• Quiet time allows me to decompress so I can really focus on the inward chatter that goes on. We cannot always pay attention when we become too busy. 

• Breaking out my Nikon helps. Photo essays are another playful thing that helps me break out of norms so I can tinker with a new way of looking. 

• Brainstorming alone or with someone is a playful way to break myself out of a slump or to help me look at things at another angle.

• I try to do something everyday that scares me which does not mean I am running with scissors while wearing stilettos juggling a coffee (quite an image) but this means breaking out of old habits &  letting go. It frees me up to go after things that I want in life & my career such as making that dreaded cold call or approaching a publisher about a book idea!! 

• Humor is another huge one that releases those wonderful brain chemicals and lightens the day and lowers the Stress-o-Meter which is always good for the creative soul.

Q. Running any business (even a creative one) requires a lot of diligence. How do you stay focused and on task? (You’re going to say coffee, aren’t you?)

A. Well, coffee is a wonderful asset to any creative career and without any it can make a day feel like sleep! I do try to look at my day in chunks or a series of baby steps. I approach my creative work life on the idea that it will be perfectly imperfect. This keeps me grounded because life happens and we have those tiny earth quakes that normally go on in any business. So my my approach involves escaping. I’ll go to my desk and try to avoid distractions as much as I can. I ignore the phone, the e-mail and turn off any chat sites that can distract me and put on the head phones. Sometimes when it gets too noisy or I need a new view, I’ll go to a coffee shop or just go sit outside.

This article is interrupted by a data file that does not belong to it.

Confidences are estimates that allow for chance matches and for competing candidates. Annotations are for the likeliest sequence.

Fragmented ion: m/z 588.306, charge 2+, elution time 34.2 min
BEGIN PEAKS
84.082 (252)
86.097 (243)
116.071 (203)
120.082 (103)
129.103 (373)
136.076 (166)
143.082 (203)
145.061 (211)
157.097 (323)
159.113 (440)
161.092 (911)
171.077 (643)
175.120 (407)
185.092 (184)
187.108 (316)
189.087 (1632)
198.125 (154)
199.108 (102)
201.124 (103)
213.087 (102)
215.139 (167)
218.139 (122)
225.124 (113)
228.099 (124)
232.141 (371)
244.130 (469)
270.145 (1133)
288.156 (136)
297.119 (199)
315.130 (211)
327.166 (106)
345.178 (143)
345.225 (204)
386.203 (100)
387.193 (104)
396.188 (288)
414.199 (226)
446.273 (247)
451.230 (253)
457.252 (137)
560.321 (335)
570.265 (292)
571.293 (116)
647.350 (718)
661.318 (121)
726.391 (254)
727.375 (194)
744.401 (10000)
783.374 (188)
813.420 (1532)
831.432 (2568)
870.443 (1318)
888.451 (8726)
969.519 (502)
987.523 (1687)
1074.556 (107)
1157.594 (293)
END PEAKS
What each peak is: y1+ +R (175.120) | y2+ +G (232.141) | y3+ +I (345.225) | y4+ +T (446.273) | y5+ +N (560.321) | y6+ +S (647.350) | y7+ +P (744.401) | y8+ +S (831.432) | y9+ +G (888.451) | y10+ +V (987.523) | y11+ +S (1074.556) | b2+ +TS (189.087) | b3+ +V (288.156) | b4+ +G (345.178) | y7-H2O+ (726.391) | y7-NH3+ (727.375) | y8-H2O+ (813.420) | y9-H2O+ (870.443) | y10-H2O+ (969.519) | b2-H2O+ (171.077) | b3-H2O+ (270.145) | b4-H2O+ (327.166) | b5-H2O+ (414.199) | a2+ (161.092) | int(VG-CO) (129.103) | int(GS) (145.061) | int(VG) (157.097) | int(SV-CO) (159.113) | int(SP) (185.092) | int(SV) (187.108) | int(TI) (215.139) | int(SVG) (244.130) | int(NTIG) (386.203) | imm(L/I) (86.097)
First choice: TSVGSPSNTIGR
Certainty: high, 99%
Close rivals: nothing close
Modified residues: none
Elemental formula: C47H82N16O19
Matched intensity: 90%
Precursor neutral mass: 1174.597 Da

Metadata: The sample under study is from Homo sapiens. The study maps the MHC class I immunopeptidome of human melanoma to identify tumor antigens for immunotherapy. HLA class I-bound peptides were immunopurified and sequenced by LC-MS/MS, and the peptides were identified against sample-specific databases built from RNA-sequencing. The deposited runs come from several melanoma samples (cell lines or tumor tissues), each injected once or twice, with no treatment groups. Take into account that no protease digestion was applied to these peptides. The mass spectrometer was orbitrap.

Distractions happen, computers act up and kids need snacks so I am learning to roll with it. My philosophy is the 20/80 rule. If I get that 80% done and if that 20% did not happen today, its OK! I’ll get it done when I gets it done. I did try to put in an order for a genie with a lamp, a decoder ring and a time machine but its not in the budget quite yet! So, in the mean time I’ll just keep doing what I do but I wouldn’t give up self employment for the word no matter how busy it gets.

Q. What’s the best piece of advice you’ve ever received?

Just begin! It sounds basic but its amazing how quickly we stop ourselves with excuses, lack of energy, lack of focus, or just plain fear. And the worst stopper of all is comparing our work to another illustrators/designers or artists work.

We think there are rules…rules to creativity, rules to illustration, rules to sketching and coming up with ideas… rules to creative business. There aren’t any. There are guidelines and creative blue prints that you can follow. However, creatives will come up with ideas and create in your own distinct way that makes you an attractive member of this creative corner of the world. There isn’t a box to creativity. When we stop over thinking we can just focus on doing. Just try to remember that creative life happens in between the trapeze bars! If your not paying attention you might miss something!!


“Chance favors the prepared mind.” -Louis Pasteur


Learn more about Breaking Into Freelance Illustration

Visit Holly DeWolf’s website


About seescottwrite

I'm a writer and editor. I've worked for Writer's Digest, HOW and Popular Woodworking and have authored and co-authored several books including "The Monster Spotter's Guide to North America," "The Unofficial Hobbit Handbook," and "The Writer's Book of Matches."